Russia’s war on Ukraine is having significant repercussions in the four corners of the world, where the confrontation between Moscow and the West is dictating the agenda, forcing members of the international community to pick sides. This brand-new international context is nothing less than a Cold War 2.0, a re-edition of the state of tensions that informed international relations in the bipolar world post-1945. Despite significant differences (the main being the multipolar order of our age, which must necessarily take into account the rise of powers such as China and India), striking similarities are emerging, including the countless shades of grey between the black and white commonly used to summarise the conflict in Ukraine. Moving away from this Western centric approach, the Maghreb certainly offers the full spectrum of non-alignment that in the last century had made Algiers the third world capital, to quote author Elaine Mokhtefi.
Foreign dignitaries have increasingly been seen in the Ville Blanche in recent months, some of them driven by the necessity to diversify energy supplies. Overall, Algeria’s plans to become Europe’s main energy hub suffer from structural challenges, including the ongoing rift with Morocco. In late March, the visit of US Secretary of State Anthony Blinken, part of a regional tour that also included Rabat, was intended to remove significant obstacles to that end, following the closure of the Maghreb-Europe Gas Pipeline (MEGP) that fell victim to the Maghreb spat late last year. To no avail, apparently, as Algeria remains wary of Washington’s support for Morocco on the Western Sahara, among other things.
More in general, Algeria has been careful in navigating the divisive landscape post-Russia’s invasion of Ukraine, cultivating relations with both Moscow and the West. This balancing act became particularly clear in May when the visit of the Russian Foreign Minister Sergei Lavrov was immediately followed by the short stay in Algiers of Lt.-Gen. Hans-Werner Wiermann, Director of the General International Military Staff at NATO. During the talks, which also touched upon bilateral cooperation, Maj.-Gen. Saïd Chengriha, chief of staff of the Algerian army, reaffirmed his country’s commitment to a neutralist policy, which is increasingly seen as a common trait in the region and beyond.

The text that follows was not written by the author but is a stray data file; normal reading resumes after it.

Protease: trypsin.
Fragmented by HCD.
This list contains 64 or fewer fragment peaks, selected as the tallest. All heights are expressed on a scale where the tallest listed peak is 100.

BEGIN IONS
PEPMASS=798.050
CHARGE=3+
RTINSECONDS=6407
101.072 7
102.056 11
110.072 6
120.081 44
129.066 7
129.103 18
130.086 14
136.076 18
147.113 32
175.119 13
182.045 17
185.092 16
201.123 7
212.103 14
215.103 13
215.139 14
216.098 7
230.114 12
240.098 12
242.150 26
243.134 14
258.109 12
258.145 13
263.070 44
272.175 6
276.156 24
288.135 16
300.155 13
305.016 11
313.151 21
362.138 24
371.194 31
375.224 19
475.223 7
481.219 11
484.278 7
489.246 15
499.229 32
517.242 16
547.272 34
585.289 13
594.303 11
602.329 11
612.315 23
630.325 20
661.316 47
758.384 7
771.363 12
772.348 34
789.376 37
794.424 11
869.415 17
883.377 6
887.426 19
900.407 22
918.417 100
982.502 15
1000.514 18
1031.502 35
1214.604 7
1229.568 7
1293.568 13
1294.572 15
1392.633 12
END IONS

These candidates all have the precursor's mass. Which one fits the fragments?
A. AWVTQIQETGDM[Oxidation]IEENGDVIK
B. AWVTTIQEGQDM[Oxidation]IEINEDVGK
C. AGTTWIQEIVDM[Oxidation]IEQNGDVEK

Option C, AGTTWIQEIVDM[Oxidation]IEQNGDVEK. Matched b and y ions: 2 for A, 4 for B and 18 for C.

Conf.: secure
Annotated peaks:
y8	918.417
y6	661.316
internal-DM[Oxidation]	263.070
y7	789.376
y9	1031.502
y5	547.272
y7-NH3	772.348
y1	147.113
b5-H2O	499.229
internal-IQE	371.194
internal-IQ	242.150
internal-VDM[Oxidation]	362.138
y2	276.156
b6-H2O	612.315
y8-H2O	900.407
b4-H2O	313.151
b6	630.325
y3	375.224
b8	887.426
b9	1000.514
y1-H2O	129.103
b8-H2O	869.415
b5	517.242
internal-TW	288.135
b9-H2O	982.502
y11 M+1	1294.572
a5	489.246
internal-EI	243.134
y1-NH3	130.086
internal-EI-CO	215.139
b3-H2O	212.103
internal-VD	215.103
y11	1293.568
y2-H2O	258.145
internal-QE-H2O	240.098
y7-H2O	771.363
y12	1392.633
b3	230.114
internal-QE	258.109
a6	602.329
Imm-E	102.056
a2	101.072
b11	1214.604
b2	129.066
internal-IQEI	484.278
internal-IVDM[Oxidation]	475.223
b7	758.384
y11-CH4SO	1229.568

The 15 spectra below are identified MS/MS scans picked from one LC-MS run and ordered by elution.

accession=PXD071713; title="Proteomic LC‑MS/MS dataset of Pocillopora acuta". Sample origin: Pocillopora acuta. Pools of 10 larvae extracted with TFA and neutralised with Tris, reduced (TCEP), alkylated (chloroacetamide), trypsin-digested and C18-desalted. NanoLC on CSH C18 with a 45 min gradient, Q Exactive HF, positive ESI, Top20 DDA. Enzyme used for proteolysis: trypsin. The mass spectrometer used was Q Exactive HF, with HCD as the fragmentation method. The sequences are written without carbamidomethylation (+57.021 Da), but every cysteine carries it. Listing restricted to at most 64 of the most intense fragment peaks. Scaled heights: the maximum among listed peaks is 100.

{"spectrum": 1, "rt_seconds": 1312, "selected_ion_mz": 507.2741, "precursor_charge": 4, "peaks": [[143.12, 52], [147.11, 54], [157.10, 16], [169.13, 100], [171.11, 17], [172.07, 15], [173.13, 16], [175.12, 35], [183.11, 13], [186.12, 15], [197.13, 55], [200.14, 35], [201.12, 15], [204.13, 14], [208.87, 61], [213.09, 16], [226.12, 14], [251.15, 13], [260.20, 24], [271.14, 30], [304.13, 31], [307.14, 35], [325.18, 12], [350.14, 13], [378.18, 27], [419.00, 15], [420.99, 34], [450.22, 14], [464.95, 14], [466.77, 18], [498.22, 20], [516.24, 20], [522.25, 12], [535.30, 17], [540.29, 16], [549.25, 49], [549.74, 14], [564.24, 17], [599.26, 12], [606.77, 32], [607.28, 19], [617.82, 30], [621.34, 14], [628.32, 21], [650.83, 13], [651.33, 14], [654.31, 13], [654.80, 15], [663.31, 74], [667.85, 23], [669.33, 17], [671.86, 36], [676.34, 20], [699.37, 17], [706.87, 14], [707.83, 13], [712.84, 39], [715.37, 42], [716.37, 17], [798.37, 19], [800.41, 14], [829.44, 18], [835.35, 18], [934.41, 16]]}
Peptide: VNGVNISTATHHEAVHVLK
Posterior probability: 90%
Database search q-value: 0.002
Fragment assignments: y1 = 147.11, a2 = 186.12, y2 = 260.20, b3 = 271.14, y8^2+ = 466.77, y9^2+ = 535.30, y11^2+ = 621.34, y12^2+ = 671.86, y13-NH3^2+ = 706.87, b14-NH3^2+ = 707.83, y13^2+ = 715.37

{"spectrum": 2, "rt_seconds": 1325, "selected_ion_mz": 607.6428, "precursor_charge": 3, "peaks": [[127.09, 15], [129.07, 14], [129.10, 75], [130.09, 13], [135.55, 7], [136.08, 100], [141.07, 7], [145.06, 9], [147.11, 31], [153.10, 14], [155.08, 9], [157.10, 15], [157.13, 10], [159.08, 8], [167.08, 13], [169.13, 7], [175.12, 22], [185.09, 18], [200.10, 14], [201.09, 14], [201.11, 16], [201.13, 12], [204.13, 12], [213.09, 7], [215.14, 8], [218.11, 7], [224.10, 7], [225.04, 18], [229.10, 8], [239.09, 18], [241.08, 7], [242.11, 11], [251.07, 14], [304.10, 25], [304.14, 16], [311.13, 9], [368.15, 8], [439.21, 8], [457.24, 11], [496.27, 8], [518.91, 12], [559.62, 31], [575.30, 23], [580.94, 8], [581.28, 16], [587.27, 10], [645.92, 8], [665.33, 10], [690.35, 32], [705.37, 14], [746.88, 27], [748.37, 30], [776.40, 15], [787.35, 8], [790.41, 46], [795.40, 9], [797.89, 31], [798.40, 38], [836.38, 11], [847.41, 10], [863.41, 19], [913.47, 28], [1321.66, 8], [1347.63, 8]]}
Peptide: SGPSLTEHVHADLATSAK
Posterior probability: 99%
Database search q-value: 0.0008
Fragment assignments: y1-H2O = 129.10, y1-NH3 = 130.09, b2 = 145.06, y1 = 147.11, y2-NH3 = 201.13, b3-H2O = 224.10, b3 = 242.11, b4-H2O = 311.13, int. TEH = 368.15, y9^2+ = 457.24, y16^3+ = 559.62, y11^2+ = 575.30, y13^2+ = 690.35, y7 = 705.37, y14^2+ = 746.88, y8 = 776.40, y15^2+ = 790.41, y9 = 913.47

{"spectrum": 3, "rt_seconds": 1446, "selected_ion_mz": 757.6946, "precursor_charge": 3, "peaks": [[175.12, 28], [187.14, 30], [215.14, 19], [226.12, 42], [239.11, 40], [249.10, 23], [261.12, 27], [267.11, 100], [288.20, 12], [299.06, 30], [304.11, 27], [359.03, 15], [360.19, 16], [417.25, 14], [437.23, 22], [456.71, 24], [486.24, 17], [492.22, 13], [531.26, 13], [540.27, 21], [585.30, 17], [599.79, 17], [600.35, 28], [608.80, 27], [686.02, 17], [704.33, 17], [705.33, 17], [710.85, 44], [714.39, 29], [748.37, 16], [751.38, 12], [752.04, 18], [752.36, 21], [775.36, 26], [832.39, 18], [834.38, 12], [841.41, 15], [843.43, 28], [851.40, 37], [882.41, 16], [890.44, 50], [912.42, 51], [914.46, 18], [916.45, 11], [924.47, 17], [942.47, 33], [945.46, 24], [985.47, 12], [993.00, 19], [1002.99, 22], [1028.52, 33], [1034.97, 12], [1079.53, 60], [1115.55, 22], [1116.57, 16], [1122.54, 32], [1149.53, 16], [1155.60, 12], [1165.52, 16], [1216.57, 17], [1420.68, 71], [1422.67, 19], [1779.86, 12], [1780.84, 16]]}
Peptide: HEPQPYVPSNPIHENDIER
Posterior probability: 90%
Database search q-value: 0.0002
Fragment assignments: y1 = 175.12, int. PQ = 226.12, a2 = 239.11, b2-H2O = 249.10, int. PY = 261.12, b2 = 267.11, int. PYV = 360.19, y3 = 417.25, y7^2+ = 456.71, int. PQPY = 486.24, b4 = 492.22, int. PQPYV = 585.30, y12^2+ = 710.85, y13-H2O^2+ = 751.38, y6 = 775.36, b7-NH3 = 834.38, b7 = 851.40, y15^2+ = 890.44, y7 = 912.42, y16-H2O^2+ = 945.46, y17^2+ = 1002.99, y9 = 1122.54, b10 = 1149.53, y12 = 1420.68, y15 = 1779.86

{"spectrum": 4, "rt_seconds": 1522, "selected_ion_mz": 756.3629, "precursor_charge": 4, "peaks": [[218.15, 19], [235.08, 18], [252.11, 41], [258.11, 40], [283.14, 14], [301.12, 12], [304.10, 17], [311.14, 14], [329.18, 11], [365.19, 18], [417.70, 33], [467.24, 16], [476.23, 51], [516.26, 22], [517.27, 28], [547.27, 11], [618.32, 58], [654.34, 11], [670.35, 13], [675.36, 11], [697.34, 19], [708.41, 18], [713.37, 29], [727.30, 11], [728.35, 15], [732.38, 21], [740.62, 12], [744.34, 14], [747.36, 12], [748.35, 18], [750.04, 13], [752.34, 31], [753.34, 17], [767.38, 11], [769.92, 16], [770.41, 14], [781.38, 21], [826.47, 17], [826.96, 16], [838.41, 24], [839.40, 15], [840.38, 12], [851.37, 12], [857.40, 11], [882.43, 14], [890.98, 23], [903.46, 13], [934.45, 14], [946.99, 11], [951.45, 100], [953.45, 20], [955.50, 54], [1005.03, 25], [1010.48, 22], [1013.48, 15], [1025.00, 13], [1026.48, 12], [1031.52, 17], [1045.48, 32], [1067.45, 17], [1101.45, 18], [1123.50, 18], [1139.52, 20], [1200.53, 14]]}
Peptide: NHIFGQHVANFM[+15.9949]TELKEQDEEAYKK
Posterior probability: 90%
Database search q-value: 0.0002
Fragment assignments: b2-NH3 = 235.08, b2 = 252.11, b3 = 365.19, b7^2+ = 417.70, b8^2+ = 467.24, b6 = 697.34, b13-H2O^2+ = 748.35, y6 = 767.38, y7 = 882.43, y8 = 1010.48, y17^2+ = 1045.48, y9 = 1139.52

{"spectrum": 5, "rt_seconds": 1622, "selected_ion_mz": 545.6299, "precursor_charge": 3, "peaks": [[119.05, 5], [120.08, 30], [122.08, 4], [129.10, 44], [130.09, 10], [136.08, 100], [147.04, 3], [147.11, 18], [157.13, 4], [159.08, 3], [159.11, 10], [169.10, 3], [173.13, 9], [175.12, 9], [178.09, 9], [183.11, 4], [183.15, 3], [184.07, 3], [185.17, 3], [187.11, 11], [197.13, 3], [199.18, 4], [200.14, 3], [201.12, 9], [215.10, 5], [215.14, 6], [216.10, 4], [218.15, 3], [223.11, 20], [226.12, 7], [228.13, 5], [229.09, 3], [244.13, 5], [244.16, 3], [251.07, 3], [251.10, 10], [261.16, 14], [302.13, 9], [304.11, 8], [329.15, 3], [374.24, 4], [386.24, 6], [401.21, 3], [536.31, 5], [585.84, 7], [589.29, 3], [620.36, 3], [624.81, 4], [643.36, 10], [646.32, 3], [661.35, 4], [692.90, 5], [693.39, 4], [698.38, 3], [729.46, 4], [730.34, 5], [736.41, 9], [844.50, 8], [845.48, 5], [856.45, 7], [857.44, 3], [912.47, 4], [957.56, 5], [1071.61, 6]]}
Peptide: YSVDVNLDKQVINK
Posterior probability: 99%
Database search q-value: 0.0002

The Bandung spectre, pertinently revived by some authors, is not only haunting the Maghreb but has extending ramifications that well describe the fluidity of the regional geopolitics. Before heading to Italy to reinforce the bilateral partnership in the energy sector, Algerian President Abdelmajid Tebboune was also in Turkey, which has also taken a pragmatic stance during the conflict in Ukraine, offering its good offices to both sides and reaping the benefits of its ambivalence. Both visits could be seen as an indication of an increasingly pro-active foreign policy to consolidate Algeria’s status and centrality, with a view on a non-permanent seat at the UN Security Council in 2023-2024. However, Tebboune’s visit to Ankara certainly draws more attention as it shows that, despite the détente remaining the leitmotif in the region for the time being, the convergence between Algiers and Ankara could potentially become structural, facilitated by a common anti-normalisation stance.
Associate Fellow for the Conflict, Security and Development Programme at the IISS and Maghreb Analyst for the NATO Defense College Foundation, he regularly publishes on issues such as political developments, security and terrorism in the North Africa region